At the center of the book is the mystery of the suicide of Yoshie's father and the woman who may have lead him to commit the act, and an additional flipside to the narrative is of Yoshie and her mother coming to terms with their loss. During this process they re-examine and re-address their relationship with one another and sift through family memories, all of this engagingly conveyed in Yoshimoto's simplistic, unassuming  prose which seems to offer new insights at each turn of the plot and each realization and renewed observation that Yoshie comes to understand. Through this plot of a suicide in the family Yoshimoto presents a subtle examination on the nature of self destruction and it's affect on those that are left behind in it's wake, but interestingly here it remains unclear how determined her father was in his actions, was he too a victim to another's desire for suicide?. Human fallibility is a theme that appears frequently in Yoshimoto's writing as it does here in it's subtle multi-layeredness which seems to surface in her characters as they encounter and open themselves up to each other before us.

As Yoshie pursues her thoughts and premonitions about her father's death it brings her into relationships with two men who had connections with him whilst he was alive which she hopes may give some insight into her father's motives or indeed to discover how much of a willing participant he was to his own death. Nestled into this narrative Yoshimoto adds a supernatural element, (another re-occurring aspect in her writing), with Yoshie's mother relating how she see's her father's ghost when she returns to the family home and of Yoshie's dream of the ringtone of her father's phone and of his wanting to contact her, what is it he wants to tell her?, all of these add impetus to Yoshie's pursuit for answers and some form of closure. In Moshi Moshi through it's jarring circumstance and the characters it involves we see Yoshimoto grappling the larger questions of what occurs when life derails and gives once again an affecting portrait of those left behind as they learn to pick up the pieces and carry on.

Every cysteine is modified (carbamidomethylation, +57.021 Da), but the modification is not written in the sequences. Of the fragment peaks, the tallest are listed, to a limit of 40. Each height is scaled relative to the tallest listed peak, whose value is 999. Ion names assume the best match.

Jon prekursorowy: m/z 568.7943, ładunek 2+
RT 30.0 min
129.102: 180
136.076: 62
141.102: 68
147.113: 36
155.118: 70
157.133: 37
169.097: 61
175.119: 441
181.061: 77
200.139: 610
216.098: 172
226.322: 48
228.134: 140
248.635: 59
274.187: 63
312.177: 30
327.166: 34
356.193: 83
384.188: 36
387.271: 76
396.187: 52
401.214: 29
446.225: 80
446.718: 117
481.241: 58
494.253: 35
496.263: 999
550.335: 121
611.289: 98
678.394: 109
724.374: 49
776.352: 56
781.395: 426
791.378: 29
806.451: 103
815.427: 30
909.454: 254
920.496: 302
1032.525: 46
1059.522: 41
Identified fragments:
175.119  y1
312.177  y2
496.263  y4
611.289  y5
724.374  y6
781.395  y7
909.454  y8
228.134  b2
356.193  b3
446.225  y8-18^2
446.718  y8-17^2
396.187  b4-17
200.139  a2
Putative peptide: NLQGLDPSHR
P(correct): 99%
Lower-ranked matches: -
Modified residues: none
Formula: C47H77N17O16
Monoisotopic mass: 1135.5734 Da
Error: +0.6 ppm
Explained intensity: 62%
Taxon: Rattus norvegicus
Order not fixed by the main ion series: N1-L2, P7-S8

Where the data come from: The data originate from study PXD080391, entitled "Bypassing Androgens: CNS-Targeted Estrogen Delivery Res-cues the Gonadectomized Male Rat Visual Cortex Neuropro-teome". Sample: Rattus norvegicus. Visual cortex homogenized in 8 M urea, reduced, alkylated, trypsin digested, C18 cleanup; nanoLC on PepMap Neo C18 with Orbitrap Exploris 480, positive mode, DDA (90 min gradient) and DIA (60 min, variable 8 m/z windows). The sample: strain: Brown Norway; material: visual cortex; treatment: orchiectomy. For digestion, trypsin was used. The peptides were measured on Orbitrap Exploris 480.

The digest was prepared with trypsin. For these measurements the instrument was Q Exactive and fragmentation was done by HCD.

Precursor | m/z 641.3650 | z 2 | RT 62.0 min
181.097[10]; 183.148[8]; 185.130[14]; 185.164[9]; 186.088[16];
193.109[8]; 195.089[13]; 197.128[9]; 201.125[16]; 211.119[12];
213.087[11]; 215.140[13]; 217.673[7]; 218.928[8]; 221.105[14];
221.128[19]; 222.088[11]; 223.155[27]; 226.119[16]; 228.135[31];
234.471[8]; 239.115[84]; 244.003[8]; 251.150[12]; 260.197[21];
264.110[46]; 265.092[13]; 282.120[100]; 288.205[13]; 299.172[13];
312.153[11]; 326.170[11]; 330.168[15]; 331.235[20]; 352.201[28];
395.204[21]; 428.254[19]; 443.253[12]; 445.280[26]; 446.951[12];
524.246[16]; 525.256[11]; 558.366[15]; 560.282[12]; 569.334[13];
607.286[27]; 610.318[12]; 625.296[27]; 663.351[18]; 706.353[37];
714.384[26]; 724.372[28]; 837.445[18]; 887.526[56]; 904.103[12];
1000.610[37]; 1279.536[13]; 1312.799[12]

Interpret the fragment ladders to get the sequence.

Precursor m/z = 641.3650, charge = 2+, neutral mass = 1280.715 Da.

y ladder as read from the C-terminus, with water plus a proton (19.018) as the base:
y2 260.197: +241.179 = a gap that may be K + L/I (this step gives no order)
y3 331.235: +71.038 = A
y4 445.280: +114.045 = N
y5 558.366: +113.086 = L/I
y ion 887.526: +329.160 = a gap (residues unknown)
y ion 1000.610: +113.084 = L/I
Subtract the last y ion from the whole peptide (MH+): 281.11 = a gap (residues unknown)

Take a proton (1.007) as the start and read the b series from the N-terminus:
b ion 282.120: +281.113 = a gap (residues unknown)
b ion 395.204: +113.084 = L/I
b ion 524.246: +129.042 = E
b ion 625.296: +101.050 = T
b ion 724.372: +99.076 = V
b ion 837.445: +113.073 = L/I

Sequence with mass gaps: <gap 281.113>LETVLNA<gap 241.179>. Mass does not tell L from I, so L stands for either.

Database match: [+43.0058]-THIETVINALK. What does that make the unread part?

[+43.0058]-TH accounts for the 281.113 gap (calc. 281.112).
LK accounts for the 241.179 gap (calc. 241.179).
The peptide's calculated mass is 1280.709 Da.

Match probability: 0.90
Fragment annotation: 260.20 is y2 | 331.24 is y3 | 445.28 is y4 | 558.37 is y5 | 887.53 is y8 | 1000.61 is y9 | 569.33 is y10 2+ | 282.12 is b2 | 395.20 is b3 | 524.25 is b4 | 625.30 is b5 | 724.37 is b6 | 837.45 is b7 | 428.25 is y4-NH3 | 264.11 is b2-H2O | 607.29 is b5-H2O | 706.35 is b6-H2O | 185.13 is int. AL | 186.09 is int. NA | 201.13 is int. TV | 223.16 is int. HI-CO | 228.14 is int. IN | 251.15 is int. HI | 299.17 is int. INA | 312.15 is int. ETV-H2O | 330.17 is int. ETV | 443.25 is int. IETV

Moshi Moshi at Counterpoint Press




Tuesday, October 18, 2016

books for the reading diary - 2017


Apologies for the lack of posts lately, travels and life off line have prevented me from reaching my blog, I have kept an eye on some new titles however and have updated the list of books for the reading diary for 2016, and as we head into the closing months of the year it's difficult not to notice a number of titles now appearing to be scheduled for publication for next year, so in anticipation I thought I'd start compiling a tentative list of titles of interest, early days though, dates no doubt subject to change, but obviously would be great to see all of these make it to publication.


January

The Book of the Dead - Orikuchi Shinobu - trans. Jeffrey Angles MUP 
Spring Garden - Tomoka Shibasaki - trans. Polly Barton - Pushkin Press
Record of a Night Too Brief - Hiromi Kawakami - trans. Lucy North - Pushkin Press

February

Spiral Staircase: Collected Poems - Hirato Renkichi - trans. Sho Sugita - Ugly Duckling Presse
The Maids - Junichiro Tanizaki - trans. Michael P. Cronin NDP